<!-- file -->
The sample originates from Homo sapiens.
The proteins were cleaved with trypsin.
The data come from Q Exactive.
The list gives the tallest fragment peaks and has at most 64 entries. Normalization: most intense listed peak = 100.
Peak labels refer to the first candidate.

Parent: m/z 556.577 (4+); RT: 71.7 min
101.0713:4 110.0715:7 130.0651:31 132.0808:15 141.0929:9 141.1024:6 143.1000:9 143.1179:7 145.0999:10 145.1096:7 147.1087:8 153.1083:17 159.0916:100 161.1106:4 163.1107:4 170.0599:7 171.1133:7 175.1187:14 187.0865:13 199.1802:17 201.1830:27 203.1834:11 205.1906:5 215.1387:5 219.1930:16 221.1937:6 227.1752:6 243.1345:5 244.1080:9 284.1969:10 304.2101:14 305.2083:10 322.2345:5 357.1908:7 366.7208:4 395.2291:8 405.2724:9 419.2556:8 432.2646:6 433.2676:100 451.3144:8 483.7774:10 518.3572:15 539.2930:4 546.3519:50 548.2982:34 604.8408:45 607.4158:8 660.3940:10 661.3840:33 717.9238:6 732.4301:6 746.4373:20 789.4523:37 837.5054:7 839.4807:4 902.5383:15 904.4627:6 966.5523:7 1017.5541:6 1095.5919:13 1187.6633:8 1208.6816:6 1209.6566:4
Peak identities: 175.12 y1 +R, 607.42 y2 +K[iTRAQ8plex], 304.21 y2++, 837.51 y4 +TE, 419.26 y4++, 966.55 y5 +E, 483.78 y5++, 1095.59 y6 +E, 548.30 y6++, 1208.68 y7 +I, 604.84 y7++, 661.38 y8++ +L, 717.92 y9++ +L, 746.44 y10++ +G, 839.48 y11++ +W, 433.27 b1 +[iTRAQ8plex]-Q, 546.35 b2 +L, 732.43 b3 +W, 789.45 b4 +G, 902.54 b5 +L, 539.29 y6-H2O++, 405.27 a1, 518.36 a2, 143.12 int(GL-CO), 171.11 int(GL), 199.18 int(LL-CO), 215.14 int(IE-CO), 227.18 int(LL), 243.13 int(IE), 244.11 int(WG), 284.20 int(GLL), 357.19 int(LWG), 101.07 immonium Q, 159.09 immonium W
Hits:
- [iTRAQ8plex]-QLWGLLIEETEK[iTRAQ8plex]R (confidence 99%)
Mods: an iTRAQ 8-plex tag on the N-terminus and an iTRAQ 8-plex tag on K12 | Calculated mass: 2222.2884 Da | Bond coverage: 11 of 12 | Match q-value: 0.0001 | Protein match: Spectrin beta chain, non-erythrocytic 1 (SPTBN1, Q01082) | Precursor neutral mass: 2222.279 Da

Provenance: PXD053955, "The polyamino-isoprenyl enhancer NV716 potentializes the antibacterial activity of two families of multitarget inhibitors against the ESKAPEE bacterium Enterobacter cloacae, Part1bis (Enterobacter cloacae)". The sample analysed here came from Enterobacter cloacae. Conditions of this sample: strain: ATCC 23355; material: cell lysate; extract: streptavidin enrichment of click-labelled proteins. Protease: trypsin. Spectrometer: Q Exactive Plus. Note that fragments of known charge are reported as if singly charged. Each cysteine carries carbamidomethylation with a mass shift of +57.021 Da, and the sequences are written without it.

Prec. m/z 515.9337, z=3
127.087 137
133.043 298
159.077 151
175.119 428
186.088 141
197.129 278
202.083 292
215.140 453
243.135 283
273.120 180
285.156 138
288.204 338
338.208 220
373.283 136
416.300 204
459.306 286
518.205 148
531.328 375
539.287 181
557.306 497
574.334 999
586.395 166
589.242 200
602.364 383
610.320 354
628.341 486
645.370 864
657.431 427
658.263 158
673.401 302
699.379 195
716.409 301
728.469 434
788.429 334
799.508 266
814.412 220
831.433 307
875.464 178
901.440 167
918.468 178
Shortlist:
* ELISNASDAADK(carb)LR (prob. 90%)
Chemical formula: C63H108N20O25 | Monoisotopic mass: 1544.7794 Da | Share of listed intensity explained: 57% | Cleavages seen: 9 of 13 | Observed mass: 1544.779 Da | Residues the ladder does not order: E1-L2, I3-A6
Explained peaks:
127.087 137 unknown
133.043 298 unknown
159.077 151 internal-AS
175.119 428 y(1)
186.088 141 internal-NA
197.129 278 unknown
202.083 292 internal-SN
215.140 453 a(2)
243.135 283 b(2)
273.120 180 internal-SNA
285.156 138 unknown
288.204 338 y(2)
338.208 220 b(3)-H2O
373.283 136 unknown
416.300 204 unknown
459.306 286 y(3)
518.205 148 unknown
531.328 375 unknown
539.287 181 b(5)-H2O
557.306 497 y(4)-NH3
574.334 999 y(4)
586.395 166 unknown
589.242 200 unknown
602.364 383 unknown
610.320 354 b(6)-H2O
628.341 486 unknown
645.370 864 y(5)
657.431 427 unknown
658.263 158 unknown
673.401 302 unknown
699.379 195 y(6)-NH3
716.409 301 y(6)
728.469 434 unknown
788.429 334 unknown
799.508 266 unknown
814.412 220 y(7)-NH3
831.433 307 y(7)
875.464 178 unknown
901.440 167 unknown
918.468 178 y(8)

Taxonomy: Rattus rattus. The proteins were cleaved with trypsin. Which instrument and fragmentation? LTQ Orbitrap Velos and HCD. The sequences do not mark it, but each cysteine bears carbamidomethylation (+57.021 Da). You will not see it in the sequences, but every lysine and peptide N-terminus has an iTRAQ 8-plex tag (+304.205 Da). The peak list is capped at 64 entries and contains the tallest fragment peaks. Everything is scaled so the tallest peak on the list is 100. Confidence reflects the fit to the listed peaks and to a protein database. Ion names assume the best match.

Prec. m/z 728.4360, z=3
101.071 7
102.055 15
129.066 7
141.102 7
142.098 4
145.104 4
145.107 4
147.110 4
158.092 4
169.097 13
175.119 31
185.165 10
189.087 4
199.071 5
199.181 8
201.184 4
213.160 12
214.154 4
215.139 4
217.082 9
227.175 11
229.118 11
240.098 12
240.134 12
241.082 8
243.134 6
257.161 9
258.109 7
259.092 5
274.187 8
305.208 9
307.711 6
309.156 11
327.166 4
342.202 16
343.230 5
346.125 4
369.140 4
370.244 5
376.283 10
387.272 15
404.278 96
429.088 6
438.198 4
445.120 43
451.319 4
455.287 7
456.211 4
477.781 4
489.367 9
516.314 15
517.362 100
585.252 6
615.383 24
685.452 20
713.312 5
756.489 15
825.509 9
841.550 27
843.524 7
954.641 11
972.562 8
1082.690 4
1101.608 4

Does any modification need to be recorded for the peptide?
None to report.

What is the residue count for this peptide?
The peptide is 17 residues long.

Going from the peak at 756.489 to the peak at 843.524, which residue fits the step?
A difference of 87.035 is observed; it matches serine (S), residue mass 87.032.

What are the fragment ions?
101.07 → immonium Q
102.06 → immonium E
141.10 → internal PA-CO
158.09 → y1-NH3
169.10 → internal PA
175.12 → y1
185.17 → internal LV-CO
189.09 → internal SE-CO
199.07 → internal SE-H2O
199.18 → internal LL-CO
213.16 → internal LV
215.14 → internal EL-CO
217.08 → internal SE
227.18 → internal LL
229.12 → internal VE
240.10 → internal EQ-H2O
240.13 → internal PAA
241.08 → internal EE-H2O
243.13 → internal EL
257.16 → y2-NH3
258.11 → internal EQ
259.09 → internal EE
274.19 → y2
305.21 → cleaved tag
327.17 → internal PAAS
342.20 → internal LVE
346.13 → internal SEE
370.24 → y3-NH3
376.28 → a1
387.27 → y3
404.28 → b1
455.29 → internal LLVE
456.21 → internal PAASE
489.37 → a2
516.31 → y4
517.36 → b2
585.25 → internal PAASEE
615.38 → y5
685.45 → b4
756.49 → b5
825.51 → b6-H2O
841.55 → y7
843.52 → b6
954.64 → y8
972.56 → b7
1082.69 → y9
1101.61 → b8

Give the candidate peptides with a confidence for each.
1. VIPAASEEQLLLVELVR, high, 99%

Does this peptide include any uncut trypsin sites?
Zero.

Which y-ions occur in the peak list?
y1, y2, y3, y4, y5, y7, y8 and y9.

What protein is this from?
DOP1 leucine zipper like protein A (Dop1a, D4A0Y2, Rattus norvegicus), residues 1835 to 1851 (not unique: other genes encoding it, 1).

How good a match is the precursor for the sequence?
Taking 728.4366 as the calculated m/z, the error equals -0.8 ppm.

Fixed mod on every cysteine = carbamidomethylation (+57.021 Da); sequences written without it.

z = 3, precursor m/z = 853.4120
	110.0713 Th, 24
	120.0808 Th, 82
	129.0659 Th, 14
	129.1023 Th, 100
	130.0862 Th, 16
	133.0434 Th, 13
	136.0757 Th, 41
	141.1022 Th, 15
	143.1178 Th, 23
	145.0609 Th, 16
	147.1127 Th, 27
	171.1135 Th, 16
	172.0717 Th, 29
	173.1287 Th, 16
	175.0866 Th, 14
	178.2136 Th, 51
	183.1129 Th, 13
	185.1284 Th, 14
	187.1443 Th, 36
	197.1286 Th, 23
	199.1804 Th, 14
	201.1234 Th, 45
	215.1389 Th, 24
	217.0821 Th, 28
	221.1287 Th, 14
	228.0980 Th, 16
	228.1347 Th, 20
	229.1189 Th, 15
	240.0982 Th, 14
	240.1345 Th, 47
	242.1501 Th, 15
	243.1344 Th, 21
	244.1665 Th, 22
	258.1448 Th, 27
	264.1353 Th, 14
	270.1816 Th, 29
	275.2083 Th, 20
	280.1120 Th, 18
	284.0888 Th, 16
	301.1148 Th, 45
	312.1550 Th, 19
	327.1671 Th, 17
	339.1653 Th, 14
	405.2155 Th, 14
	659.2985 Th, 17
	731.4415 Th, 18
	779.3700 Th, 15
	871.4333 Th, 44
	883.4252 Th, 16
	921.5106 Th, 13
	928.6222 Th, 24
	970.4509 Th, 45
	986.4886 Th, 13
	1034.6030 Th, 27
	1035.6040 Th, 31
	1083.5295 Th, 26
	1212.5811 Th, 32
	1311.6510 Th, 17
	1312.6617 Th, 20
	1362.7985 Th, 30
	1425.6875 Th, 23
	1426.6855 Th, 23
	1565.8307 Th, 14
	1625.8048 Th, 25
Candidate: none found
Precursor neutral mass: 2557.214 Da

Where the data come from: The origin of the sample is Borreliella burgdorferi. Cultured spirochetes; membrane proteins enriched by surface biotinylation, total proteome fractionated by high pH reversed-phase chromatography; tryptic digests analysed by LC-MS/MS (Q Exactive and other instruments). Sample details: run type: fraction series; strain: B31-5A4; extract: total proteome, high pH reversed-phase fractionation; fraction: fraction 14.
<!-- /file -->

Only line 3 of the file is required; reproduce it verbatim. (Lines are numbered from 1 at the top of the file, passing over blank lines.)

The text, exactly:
The data come from Q Exactive.